I had a great sandwich for lunch. I’m not the type to wax poetic about Danny Meyer’s culinary empire, or the type to use the web in that stereotypical way of announcing what I ate for lunch, but here we are all the same, with me telling you that on my way to the New York Public Library this afternoon, I stopped for chicken sandwich with bibb lettuce, green tomato, dijonnaise, and a side of jardiniere at Meyer’s new chicken, sandwich, and baked goods shop, Daily Provisions.
The sandwich was supposed to have bacon, but I asked for it without; and that’s really why I’m writing about my lunch on a blog that is supposed to be at least tangentially about life with my head most of the time in medieval Spain.
It’s well established that the preponderance of pork in Spanish food is residual (I mean, not the pork itself because that would just be gross, but the excess of it) from a time when many people were eager to prove that they were most definitely not Jewish or Muslim and did so, at least in part, by making very public displays of pork product procurement. Almost every year have my students read Inquisition testimony in which a woman explains that she ate a lot of fish specifically to avoid mixing milk and meat in violation of Jewish dietary laws but also to avoid not mixing milk and meat and drawing suspicion that she might be secretly Jewish. One anecdote has a qadi eat so many appetizers that he makes himself sick and vomits on the main course of pork so that he and his fellow cyrpto-Muslims at a dinner have a totally plausible excuse for not eating it. And a favorite interpretation of the description of Don Quijote’s Dulcinea del Toboso as having “the best hand at salting pork in all of La Mancha” is that she was trying to hide her Jewish roots with a public display of her talents related to pork preparation.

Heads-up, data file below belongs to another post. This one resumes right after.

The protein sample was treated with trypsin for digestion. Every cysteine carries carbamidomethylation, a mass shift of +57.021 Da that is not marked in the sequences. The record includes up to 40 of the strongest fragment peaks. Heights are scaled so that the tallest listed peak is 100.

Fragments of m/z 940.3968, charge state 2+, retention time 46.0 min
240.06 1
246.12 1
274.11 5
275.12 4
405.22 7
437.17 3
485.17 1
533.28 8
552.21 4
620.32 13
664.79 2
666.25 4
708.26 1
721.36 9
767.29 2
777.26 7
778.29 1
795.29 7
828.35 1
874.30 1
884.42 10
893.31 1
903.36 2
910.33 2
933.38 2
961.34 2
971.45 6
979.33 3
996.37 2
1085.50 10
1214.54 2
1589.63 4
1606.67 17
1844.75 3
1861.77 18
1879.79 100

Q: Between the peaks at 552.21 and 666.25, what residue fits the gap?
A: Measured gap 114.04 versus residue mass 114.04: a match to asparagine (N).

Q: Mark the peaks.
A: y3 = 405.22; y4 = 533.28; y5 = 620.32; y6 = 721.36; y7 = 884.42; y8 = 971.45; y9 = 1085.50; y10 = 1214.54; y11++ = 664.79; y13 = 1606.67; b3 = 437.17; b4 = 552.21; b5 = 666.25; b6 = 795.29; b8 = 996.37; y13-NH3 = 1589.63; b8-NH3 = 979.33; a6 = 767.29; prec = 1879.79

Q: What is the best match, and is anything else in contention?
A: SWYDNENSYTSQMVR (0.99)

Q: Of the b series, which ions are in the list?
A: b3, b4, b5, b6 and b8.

In fact, my undergraduate adviser, may she rest in peace, spent a lot of time trying to convince me (and later some other Jewish colleagues) that the most authentic way to be Jewish in Spain was to eat a lot of pork rather than to try to avoid it.
All of this brings me back to the sandwich. As I asked for it to be made without the bacon, I began to wonder how long, in the current climate of arsons at mosques and bomb threats at synagogues with no consequences for the perpetrators or for the politicians (and their daughters) who either encourage such activity or at least stand silently while it happens, how long asking a restaurant to hold the bacon will be a feasible thing to do. It has probably always marked me as Jewish to order a dish, hold the bacon, or to substitute pork for tofu in a Chinese restaurant, but I never thought about it until today. I never thought about it as a luxury to be able to go into any restaurant and choose any dish I want, even if it has bacon on it, and simply ask for the bacon to be left off without it becoming a clash of civilizations kind of situation. I wonder when we might have to stop ordering things without bacon, either choosing only dishes that do not contain pork products or making a show of eating something forbidden. As unlikely as it is to happen in New York, it is quite likely to happen some time, somewhere in the homogeneous middle of the country.
It’s not getting shot. It’s not having a visa revoked. It’s just a sandwich. Right now it’s just a potential fear of a future sandwich, at that; but it’s maybe one more little change we’ll have to make in the simplest ways that we live our lives just to protect ourselves from our fellow citizens. It’s one more reminder, one more step towards the revocability of it all.